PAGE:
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The Fine Print

LeFebvre Law's blog exploring legal issues related to the small business community, entrepreneurs, contractors, the construction industry, along with occasional pieces about futurism, the commercial space industry and space law, and other emergent technologies and novel legal fields. "Always read The Fine Print!"

The Fine Print

LeFebvre Law's blog exploring legal issues related to the small business community, entrepreneurs, contractors, the construction industry, along with occasional pieces about futurism, the commercial space industry and space law, and other emergent technologies and novel legal fields. "Always read The Fine Print!"

Tesla, Driverless Cars, and Liability

Image courtesy of Tesla Motors - www.teslamotors.com

Tesla, Driverless Cars, and Liability

Tesla Motors, Inc. has taken bold steps to introduce driverless features to its futuristic fleet of electric vehicles. By being a pioneer, Elon Musk’s ambitious electric car company has opened itself up to some unique risks. The most noteworthy of those risks is liability for an injury or death that occurs while the “autopilot” feature is engaged. This heretofore hypothetical scenario became a reality on May 7, 2016 on a highway in Florida when a Tesla Model S with autopilot engaged was involved in a fatal accident.

Tesla’s autopilot feature is a semi-autonomous feature that utilizes a vast array of sensors and cameras which allow the car to accelerate, brake, and steer under certain conditions and provided the driver’s hands are on the steering wheel. The vehicle is classified as Level 2 Autonomy by the National Highway Traffic Safety Administration (NHTSA) which means the vehicle is able to handle at least two functions at the same time such as maintaining a consistent speed on cruise control and making lane changes.

No technology being flawless, it was inevitable that an accident would occur and sadly inevitable that such an accident would prove fatal. That is what occurred on May 7 when a Tesla owner driving on a highway in Williston, Florida died when his electric vehicle drove under the trailer of an 18-wheel truck while the autopilot was engaged. Tesla states that the autopilot sensors failed to detect the white truck against a bright May sky as it turned in front of a Tesla Model S, resulting in the fatal accident.

In the wake of such a tragedy involving a novel technology, the question turns to liability. Tesla has made some efforts to disclaim their own liability for such mishaps, and have implemented a number of features into the autopilot in an attempt to keep the drivers engaged. But it is still early days and whether these efforts will be sufficient remains to be seen.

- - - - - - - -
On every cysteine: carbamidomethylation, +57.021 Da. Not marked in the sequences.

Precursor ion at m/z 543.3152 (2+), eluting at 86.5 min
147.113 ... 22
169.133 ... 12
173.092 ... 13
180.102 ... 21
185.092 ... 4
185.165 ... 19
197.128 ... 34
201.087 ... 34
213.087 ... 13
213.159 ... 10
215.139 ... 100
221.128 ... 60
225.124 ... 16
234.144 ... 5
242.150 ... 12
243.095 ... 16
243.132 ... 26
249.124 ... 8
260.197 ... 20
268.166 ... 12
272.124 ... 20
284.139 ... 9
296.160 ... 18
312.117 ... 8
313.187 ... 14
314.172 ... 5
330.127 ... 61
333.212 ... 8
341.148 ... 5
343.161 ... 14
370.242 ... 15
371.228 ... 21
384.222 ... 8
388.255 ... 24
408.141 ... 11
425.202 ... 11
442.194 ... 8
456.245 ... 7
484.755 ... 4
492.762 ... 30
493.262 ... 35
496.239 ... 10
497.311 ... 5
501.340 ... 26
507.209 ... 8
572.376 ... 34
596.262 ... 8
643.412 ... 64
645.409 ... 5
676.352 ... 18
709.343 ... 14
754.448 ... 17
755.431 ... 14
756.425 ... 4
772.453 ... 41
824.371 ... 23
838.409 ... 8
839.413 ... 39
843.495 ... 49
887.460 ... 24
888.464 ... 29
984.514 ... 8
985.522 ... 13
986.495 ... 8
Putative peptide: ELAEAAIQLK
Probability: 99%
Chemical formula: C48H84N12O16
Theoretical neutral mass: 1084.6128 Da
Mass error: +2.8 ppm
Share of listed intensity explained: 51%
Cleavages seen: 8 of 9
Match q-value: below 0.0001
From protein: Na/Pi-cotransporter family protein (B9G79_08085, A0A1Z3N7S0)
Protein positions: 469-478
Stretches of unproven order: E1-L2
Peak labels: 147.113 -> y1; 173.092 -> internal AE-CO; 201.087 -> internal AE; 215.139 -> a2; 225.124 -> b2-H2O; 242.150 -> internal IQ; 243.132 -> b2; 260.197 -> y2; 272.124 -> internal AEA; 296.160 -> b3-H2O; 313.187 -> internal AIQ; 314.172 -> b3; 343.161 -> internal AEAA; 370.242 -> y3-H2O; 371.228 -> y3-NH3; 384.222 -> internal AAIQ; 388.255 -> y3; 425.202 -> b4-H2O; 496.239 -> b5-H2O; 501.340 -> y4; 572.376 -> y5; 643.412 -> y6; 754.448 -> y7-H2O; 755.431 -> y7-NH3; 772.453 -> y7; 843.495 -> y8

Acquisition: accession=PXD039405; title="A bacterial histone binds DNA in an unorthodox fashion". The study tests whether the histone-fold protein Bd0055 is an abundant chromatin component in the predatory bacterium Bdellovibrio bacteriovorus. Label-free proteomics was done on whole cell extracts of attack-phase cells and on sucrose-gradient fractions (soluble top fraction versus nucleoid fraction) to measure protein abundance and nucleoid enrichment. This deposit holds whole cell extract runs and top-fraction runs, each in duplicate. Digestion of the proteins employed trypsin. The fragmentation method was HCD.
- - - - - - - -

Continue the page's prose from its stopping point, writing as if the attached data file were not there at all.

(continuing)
There is the serious possibility that the family of the man killed in the accident may have grounds to sue Tesla for a products liability claim. It is perfectly possible that a court might find that the risks associated with the autopilot were not adequately communicated to the consumer, and as a result the consumer was not aware of the potential defects in the system and the risks those might pose, which in this case includes death.

Additionally, the branding may prove problematic. The term “autopilot” has a meaning in the popular vernacular. It is generally associated with a machine that essentially operates itself, typically an airplane. An argument could be made that this branding of the feature could be deceptive, lulling consumers into believing the technology is more capable than it is in reality.

Tesla would argue that it has many safety features associated with the autopilot feature. Among them are sensors that emit visible and audible warnings if the driver does not keep at least one hand on the wheel at all times and will even slow the vehicle until a hand is placed on the wheel. The manufacturer stated in a blog post that “Tesla disables Autopilot by default and requires explicit acknowledgement that the system is new technology and still in a public beta phase before it can be enabled.” This beta concept is novel to the automotive world – in the tech sector, where Elon Musk hails from, releasing a product in its early development stage is an important way to weed out bugs and improve the product before it is widely released as a final product. But in the world of automotive products liability, it is possible that this might be perceived by a judge as a rush to put a product on the market before it has been properly vetted and tested – with deadly consequences.

This emerging technological and legal landscape continues to evolve. Regulators are expected to release driverless car guidelines sometime this summer in an attempt to balance the potential safety benefits of driverless vehicles with the limitations of the nascent and imperfect technology. It is worth noting that over 90% of road fatalities are the result of human error and autonomous vehicles are very likely to reduce that number significantly as the technology matures and is more widely distributed. These benefits are extremely encouraging, but as the technology matures we are likely to see other mishaps and no doubt the auto industry and the tech industry will be paying very close attention to how regulators, lawmakers and judges react to these incidents.

 

Tim LeFebvre, Esq.